According to one embodiment of the invention, one of the acids is L-ascorbic acid and the other is para amino benzoic acid.

The compound which is derived may be a salt and this compound may be administered in a dosage of 1-100 mg./kg. of body weight. The dosage is preferably administered orally, although it can be administered parenterally.

The compound may be formed by mixing solutions of L-ascorbic acid and para amino benzoic acid and evaporating the thusly resulting mixture and recovering the thusly resulting solid. The acids are preferably used in a ratio of 1:1 on a molar basis. The solid may be recovered in crystal form or may be recovered as a cake.

The invention includes, as one aspect thereof, compounds prepared according to the above method or specifically salts of L-ascorbic acid and para amino benzoic acid.


The sole FIGURE of the drawing is a chart demonstrating the prolonged activity of dosages of the compound of the invention.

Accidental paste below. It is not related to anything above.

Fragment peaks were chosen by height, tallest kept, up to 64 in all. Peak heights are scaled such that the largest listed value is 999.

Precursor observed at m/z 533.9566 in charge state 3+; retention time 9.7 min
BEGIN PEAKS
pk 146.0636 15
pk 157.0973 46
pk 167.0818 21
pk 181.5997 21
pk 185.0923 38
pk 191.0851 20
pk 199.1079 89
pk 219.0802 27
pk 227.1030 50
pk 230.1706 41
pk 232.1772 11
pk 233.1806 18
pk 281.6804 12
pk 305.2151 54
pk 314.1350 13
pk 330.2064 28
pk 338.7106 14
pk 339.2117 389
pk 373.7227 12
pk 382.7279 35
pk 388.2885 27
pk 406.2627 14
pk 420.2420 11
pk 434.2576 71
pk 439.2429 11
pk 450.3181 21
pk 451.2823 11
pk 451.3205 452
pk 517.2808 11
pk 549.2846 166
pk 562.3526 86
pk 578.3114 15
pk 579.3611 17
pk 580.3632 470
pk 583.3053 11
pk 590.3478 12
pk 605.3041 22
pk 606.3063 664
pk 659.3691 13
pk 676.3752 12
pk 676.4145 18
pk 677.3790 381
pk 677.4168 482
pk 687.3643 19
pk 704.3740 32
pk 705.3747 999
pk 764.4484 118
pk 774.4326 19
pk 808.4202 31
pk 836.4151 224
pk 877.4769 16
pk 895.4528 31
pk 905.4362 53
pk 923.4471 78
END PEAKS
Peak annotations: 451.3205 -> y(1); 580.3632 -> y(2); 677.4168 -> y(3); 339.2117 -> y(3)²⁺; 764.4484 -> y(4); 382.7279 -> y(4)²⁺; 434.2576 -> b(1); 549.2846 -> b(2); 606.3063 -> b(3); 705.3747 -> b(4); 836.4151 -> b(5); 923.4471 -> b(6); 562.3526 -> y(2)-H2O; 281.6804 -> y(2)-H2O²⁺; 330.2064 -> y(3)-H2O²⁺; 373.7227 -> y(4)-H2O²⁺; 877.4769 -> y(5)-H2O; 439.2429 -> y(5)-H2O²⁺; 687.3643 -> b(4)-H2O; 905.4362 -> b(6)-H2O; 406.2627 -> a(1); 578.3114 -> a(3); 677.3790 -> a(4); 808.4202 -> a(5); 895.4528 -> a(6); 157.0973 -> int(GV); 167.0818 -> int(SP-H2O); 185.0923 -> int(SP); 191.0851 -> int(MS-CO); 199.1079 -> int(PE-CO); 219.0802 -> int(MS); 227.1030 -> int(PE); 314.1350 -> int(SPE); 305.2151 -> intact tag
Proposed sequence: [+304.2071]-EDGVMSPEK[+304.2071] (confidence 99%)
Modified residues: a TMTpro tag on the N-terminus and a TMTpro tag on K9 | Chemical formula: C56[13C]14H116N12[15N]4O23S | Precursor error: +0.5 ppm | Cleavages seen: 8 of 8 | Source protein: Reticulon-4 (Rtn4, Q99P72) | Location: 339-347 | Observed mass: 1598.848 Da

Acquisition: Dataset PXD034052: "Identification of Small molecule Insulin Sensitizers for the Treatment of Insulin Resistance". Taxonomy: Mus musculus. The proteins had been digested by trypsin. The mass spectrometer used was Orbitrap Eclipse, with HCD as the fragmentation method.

Hereinabove, reference had been made to para amino benzoic acid. The formula for this organic acid is as follows: ##STR1##

Reference has also been made to L-ascorbic acid or vitamin C, the formula for which is: ##STR2##

The present invention relates to compounds derived from these organic acids, namely, salts, esters and amides thereof, the synthesization of the same and the applicability thereof to the treatment of the vascular system, notably in rats, dogs and human hosts requiring such treatment.

The formula for the salt is as follows: ##STR3##

The original approach was to prepare a salt of ascorbic acid with para amino benzoic acid. Such a salt can be shown in two forms -- one using the open form of ascorbic acid, the other using the enol form.

Two manufacturing procedures used are described below. Because of the ease of oxidation of ascorbic acid, it is essential to perform all operations under nitrogen and free of water and air. In one case, substantial darkening of the product resulted. It was believed this was due to the presence of moisture.